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Urban development is an increasing threat to the integrity of formerly remote protected areas, in some cases resulting in their downgrading, downsizing or degazetting. One-quarter of previously remote protected areas are now within 17 km of a city and thus face the threat of urbanization. Here we describe a case of avoided downgrading, downsizing and degazetting of a protected area in the Mondah forest of Gabon, north of Libreville. Since its creation in 1934 the Forêt Classée de la Mondah has been downsized regularly, losing 40% of its area over 80 years. During this time the forest surrounding the Forêt Classée was subject to usage for urban and peri-urban needs, including agriculture, sand extraction, collection of medicinal plants, ceremonies, and housing construction. In 2010 the area was threatened with further downsizing. The presence of narrowly endemic plant species in the area was suspected, and mapping and evaluation of these species was proposed in an effort to maintain the protected area boundaries. Botanical field work, including ex situ conservation measures and participant observation in nearby forest communities, was conducted; 24 endemic species, all threatened by urbanization, were evaluated using the criteria for the IUCN Red List of Threatened Species. The borders of the protected area were maintained because of its role in maintaining irreplaceable habitat for threatened species. The area was renamed Raponda Walker Arboretum in 2012.
Major depressive disorder and subthreshold depression have been associated with premature mortality. We investigated the association between depressive symptoms and mortality across the full continuum of severity.
We used Cox proportional hazards models to examine the association between depressive symptom severity, assessed using the eight-item Center for Epidemiological Studies Depression Scale (CES-D; range 0–8), and the risk of all-cause mortality over a 9-year follow-up, in 11 104 members of the English Longitudinal Study of Ageing.
During follow-up, one fifth of study members died (N = 2267). Depressive symptoms were associated with increased mortality across the full range of severity (ptrend < 0.001). Relative to study members with no symptoms, an increased risk of mortality was found in people with depressive symptoms of a low [hazard ratio (HR) for a score of 2 was 1.59, 95% confidence interval (CI) 1.40–1.82], moderate (score of 4: HR 1.80, 95% CI 1.52–2.13) and high (score of 8: HR 2.27, 95% CI 1.69–3.04) severity, suggesting risk emerges at low levels but plateaus thereafter. A third of participants (36.4%, 95% CI 35.5–37.3) reported depressive symptoms associated with an increased mortality risk. Adjustment for physical activity, physical illnesses, and impairments in physical and cognitive functioning attenuated this association (ptrend = 0.25).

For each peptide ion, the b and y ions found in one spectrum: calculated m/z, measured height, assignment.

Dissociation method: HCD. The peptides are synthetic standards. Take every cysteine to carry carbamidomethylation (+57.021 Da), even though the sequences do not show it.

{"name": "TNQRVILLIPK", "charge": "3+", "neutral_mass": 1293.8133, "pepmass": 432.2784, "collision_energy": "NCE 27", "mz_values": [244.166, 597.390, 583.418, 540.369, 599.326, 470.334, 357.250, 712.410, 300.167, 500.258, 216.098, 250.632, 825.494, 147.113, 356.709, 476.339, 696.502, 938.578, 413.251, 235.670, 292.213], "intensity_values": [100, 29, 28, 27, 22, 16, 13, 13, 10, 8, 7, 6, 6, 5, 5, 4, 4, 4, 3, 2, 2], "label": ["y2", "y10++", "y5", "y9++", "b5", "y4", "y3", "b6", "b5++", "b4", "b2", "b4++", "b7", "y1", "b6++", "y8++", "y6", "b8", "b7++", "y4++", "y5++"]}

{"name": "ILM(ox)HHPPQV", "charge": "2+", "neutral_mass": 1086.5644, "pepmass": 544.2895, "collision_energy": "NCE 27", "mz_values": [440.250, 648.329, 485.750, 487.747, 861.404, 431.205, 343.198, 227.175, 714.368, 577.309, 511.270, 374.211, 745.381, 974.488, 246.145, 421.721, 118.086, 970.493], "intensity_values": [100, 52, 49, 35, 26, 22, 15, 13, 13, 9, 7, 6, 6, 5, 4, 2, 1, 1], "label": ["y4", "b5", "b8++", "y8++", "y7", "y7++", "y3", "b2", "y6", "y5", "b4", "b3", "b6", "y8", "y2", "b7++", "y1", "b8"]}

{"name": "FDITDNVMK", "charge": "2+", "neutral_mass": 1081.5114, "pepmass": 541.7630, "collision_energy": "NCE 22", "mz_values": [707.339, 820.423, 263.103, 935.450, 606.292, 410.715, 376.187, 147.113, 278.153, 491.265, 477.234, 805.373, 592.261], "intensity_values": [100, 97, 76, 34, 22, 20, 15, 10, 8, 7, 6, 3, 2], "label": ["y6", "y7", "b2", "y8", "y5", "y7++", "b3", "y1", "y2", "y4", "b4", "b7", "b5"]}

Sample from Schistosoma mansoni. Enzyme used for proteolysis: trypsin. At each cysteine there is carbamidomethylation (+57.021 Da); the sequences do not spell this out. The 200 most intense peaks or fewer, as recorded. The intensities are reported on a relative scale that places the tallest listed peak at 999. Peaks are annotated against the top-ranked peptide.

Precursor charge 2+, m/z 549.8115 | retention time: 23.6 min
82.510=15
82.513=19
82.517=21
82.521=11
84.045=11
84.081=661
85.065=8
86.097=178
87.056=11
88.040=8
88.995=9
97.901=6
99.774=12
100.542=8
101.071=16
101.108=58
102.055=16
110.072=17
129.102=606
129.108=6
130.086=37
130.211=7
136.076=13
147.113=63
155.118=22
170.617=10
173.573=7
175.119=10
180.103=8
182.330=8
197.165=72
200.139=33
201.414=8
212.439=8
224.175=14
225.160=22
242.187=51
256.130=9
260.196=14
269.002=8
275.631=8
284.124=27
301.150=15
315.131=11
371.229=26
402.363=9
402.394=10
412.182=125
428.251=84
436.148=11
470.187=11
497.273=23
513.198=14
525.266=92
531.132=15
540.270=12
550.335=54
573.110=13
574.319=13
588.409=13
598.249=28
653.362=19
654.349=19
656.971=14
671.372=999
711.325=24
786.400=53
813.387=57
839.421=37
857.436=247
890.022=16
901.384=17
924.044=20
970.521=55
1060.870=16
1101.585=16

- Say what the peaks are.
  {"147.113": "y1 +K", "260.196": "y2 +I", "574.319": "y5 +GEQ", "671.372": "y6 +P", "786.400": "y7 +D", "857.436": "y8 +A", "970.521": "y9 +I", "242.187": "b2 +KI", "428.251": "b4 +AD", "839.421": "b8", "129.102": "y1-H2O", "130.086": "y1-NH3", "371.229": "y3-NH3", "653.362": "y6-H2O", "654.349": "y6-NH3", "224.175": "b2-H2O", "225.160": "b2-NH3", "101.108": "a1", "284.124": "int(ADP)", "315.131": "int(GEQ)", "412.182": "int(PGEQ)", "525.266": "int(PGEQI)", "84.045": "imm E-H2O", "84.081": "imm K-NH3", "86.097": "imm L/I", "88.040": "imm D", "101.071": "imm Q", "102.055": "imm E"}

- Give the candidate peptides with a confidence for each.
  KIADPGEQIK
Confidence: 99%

Depressive symptoms are associated with an increased mortality risk even at low levels of symptom severity. This association is explained by physical activity, physical illnesses, and impairments in physical and cognitive functioning.
High-redshift quasars are unique probes of the evolution of supermassive black holes and the intergalactic medium at the end of the epoch of reionization. We present the optical spectra of eight new z ~ 6 quasars selected from the Panoramic Survey Telescope & Rapid Response System 1 (Pan-STARRS1). Details of the selection strategy can be found in Bañados et al. (2014). With this work we increase the number of known quasars at z < 5.7 by more than 10%. The quasars discovered here span a large range of luminosities (19.6 ≤ zP1 ≤ 21.2) and are remarkably heterogeneous in their spectral features: half of them show bright emission lines whereas the other half show weak or no Lyα emission line. We find a larger fraction of weak–line emission quasars than in lower redshift studies, although still based on low number statistics, this may imply that the quasar population could be more diverse than previously thought.